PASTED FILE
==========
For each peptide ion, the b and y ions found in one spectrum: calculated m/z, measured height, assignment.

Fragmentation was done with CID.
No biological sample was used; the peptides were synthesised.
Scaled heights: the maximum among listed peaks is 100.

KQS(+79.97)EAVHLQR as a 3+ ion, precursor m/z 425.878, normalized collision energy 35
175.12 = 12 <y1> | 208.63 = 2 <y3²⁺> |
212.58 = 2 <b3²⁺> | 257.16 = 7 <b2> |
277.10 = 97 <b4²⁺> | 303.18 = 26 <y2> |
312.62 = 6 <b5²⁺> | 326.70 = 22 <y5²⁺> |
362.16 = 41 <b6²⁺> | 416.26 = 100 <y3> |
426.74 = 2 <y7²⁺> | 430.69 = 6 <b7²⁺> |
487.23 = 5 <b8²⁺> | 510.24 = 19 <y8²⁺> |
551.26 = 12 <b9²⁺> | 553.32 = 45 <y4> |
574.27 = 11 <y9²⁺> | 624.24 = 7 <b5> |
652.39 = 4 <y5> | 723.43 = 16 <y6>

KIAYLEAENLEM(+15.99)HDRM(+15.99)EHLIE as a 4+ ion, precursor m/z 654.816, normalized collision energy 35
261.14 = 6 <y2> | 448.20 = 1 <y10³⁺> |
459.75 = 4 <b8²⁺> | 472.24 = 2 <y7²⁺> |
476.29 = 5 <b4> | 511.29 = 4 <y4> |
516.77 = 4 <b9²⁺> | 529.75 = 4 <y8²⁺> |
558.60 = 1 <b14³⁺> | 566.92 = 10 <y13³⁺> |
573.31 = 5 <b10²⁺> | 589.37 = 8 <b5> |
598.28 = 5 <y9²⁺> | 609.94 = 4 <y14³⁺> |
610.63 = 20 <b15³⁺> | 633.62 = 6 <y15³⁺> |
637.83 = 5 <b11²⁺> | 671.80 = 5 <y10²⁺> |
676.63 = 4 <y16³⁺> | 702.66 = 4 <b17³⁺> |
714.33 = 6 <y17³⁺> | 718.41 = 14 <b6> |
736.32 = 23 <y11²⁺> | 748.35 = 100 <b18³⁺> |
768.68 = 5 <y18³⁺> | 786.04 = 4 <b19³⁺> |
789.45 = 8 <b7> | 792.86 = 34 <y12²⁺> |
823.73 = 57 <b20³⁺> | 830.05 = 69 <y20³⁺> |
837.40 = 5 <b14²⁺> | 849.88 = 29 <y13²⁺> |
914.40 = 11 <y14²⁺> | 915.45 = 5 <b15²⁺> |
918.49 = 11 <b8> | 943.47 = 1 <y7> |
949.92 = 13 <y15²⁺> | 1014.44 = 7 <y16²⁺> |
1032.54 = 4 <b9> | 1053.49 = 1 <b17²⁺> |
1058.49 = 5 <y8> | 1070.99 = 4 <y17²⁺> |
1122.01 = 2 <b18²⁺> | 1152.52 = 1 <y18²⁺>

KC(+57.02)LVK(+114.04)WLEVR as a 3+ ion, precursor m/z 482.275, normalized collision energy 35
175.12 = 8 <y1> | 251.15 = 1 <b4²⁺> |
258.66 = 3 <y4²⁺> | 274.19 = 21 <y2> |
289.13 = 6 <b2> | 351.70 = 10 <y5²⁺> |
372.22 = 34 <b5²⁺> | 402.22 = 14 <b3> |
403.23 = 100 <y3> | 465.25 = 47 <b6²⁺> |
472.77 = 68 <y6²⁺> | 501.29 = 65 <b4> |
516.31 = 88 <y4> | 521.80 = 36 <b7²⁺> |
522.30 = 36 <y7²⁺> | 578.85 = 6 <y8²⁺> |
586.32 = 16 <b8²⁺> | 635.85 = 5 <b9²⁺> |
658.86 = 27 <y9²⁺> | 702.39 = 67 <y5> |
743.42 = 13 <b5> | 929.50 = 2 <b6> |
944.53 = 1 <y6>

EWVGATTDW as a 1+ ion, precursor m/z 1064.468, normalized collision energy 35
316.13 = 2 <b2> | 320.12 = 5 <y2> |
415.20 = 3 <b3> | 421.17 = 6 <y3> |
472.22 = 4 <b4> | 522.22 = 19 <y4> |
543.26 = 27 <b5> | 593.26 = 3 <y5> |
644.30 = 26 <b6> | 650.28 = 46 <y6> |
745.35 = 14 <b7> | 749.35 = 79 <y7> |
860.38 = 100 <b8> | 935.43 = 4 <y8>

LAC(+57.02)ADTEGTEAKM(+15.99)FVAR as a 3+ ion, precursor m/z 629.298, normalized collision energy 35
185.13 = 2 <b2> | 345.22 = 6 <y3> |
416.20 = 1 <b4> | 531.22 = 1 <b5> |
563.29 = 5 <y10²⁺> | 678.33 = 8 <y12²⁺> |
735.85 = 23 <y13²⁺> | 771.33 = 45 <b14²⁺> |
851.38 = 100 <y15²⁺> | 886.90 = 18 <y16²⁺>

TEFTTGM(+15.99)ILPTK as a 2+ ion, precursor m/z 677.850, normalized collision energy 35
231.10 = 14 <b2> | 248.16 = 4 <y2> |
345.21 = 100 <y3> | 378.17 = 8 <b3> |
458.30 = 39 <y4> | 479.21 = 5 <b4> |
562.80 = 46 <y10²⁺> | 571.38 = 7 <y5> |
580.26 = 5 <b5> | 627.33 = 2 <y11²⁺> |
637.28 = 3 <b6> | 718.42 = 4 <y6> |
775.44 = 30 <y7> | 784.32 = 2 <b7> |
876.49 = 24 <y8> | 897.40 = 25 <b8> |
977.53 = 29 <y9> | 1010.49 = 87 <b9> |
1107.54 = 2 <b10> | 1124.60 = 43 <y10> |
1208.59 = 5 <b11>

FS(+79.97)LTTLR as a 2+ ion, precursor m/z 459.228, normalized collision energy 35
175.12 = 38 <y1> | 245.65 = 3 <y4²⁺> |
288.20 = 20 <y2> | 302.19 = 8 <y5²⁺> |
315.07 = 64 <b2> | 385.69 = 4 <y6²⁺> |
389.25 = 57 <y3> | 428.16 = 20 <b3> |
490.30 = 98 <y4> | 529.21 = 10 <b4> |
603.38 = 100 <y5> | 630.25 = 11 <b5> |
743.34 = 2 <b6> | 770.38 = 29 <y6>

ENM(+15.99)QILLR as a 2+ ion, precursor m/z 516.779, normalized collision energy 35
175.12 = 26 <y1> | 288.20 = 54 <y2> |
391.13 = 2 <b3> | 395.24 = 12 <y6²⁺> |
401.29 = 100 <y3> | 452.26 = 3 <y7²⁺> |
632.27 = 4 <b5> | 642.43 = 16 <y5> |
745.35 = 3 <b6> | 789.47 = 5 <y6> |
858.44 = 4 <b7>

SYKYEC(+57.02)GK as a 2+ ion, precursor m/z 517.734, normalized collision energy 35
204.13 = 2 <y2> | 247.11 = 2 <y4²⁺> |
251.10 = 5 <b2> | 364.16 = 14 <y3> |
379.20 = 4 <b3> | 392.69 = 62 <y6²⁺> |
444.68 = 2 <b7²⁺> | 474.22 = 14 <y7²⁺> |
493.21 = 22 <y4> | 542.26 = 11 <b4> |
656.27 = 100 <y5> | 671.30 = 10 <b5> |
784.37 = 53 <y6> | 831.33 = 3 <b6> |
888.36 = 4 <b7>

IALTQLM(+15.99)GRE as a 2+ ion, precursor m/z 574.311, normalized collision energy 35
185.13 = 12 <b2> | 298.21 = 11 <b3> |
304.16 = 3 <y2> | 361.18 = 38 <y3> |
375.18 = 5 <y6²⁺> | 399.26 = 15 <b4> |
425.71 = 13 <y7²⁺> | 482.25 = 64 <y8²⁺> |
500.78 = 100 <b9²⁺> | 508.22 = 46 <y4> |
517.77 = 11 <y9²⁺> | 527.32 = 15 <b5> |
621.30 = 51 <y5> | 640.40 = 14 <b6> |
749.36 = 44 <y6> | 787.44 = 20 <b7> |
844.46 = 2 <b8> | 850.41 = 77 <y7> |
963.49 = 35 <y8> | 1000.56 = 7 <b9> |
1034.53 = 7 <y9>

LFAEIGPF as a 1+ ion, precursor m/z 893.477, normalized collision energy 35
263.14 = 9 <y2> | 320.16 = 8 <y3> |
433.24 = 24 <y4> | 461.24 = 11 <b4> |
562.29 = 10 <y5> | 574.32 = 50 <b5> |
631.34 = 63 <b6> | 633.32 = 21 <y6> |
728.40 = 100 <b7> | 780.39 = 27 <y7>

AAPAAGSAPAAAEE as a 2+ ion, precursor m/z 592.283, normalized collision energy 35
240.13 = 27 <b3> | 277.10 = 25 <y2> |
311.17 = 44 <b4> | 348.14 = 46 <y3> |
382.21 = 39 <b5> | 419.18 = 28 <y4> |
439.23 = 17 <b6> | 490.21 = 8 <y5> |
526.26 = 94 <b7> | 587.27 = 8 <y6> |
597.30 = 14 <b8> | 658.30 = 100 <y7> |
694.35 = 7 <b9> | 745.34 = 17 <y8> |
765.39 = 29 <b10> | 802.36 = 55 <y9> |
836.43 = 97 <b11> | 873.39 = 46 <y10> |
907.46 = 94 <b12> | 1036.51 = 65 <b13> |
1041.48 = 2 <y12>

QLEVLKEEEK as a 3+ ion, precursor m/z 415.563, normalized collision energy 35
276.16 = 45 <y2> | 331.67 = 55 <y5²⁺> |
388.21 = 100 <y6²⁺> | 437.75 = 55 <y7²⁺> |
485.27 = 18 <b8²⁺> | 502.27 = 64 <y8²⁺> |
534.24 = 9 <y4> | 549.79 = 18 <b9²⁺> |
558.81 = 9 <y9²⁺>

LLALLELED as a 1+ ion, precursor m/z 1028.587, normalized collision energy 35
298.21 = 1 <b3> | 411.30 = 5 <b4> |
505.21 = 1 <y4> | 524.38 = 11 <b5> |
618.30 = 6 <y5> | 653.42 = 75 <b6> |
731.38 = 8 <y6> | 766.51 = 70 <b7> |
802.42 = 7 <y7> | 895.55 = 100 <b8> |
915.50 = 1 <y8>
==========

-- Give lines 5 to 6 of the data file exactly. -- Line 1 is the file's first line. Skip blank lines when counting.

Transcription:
KQS(+79.97)EAVHLQR as a 3+ ion, precursor m/z 425.878, normalized collision energy 35
175.12 = 12 <y1> | 208.63 = 2 <y3²⁺> |